2007 is shaping up as the year of the new user interface. First we had the Wii, then the iPhone, and now the Economist is briefing us on the end of cash – apparently we will soon be swiping our mobile phones against retail terminals to pay for things.
The Economist pictures consumers swiping their phone, checking the details of their purchase on its screen, and finally clicking ‘ok’ and typing their pin number on their phone keyboard. They could also use their phone to check their bank balance.
Swiping a device is a wonderful user interface metaphor. It’s a physical way of requesting something – pointing to it and saying “I want this”.
Done via the web, the object you’re purchasing is represented at a URL. And swiping your phone is requesting that URL in your phone’s browser. This brings up a web page describing the object.
To achieve this in today’s browsers, you have to type in a URL, or click on a hyperlink. I see swiping as another method of doing this, which avoids fiddly typing – you a requesting a specific web page by reaching your hand out to the resource it represents.
Of course, on the web page is a form for confirming the details and authorizing the purchase. This is easily achieved using simple HTML.
What I’m proposing is that the technology of Near Field Communications (NFC) is based on the internet. The data is represented in HTML and transported via HTTP.
There are several benefits to this approach:
- Modern phones already have browsers, and HTML allows the use of images, styling and sophisticated user interface elements that consumers are already used to
- Retail groups already have web infrastructure in place advertising their products and services
- HTML allows tailored web forms, for confirming details and entering authorization.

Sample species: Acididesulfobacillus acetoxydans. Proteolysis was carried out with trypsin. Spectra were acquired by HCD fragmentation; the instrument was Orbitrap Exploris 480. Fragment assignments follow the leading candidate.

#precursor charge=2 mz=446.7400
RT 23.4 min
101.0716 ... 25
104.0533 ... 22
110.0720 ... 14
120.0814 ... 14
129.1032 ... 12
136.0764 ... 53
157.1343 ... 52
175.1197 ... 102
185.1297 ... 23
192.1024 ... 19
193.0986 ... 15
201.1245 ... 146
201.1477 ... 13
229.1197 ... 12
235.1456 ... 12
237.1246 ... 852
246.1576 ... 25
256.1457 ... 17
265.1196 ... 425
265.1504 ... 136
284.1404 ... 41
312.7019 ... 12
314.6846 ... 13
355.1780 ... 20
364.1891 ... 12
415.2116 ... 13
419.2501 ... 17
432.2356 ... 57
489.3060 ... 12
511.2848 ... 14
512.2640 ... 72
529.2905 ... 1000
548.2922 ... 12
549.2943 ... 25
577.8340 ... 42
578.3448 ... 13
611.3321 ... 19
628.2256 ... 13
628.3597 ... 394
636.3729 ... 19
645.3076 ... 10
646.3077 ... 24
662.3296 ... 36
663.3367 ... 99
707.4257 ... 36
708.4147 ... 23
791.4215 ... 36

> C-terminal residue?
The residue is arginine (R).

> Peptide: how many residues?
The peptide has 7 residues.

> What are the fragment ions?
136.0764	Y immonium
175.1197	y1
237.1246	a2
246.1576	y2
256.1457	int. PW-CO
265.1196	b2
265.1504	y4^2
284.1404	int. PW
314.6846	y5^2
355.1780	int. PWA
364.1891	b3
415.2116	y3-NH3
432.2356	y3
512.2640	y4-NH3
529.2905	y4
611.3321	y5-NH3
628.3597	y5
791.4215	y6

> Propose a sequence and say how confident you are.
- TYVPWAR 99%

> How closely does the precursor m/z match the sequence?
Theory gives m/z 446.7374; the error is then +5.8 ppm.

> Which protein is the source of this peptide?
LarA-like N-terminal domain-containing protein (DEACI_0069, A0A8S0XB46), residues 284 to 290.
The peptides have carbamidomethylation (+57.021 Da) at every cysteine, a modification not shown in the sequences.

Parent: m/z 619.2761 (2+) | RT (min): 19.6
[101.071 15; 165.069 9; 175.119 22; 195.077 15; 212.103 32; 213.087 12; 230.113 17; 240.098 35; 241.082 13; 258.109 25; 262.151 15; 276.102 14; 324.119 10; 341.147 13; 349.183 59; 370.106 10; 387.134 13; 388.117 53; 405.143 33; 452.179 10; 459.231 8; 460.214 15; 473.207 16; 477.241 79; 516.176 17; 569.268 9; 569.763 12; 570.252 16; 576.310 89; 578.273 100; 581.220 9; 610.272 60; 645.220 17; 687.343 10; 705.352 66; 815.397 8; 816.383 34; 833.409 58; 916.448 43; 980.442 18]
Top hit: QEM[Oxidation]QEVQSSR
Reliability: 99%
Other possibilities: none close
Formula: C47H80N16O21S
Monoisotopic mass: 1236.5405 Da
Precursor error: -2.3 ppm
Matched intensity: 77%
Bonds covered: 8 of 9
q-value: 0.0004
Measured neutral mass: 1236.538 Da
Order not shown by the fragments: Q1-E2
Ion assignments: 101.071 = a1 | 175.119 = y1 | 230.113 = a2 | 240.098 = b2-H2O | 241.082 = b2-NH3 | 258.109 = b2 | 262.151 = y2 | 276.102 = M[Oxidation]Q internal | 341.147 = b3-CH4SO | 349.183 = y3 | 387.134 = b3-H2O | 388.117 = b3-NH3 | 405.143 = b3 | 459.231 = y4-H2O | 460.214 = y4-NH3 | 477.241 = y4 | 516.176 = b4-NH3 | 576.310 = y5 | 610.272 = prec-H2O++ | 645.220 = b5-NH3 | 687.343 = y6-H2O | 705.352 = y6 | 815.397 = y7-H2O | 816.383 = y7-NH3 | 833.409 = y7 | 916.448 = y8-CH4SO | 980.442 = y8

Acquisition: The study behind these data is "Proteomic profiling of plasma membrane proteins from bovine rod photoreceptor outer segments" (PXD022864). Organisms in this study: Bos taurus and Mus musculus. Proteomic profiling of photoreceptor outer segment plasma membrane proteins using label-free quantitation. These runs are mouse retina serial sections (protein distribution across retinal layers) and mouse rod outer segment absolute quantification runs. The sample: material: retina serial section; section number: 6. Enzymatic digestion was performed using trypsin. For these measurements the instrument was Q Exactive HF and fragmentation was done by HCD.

- Web security measures such as SSL and secret password fields can be reused.
As it stands above, the security model is the same as used on the internet today. But there are ways to make it even stronger.
Because the mobile phone is uniquely personal, it can be used to provide extra authentication of the user. Many people have suggested using the phone in two-factor authentication. Usually, this is where you type in a pin number, the phone uses it to generate another number, and this second number is submitted. The phone updates its algorithms every minute, so the second number will only work for a minute – then it is useless.
I would suggest a new HTML Form element – the “pin” input element – where the browser should carry out this algorithm automatically based on whatever is typed in, so that the second number is submitted.
That way, the “swipe” becomes even more secure than normal internet transactions.
Will the bank or the phone company handle these transactions?
In line with previous posts, I think it’s very difficult to see the phone company as anything other than the bit pipe along which data transmission occurs.
That’s because phone companies don’t have the expertise to handle financial risk, or the willingness to be regulated as banks.
However, I can certainly see phone companies making a tidy sum by creating exclusive deals with banks to handle the transactions, or at least by providing a default bank. In some cases this could be a white-labelling service, with a bank handling the underlying transactions under the banner of a phone company.
I can also imagine my phone offering me choices – for that sofa, I could choose to use a selection of credit cards, rather than my usual bank account.
And there are opportunities for retailers to learn more about their customers. Rather than having to issue “club cards”, why shouldn’t they simply associate membership with your phone? Whenever you make a purchase, this gives them more information about you, and allows them to supply tailored adverts and special offers to your text message inbox.
The power of the swipe
What could be more intuitive and simple than swiping at something to request it? By combining swipe technology with the internet, payment systems will be revolutionised, providing many benefits to consumers and retailers.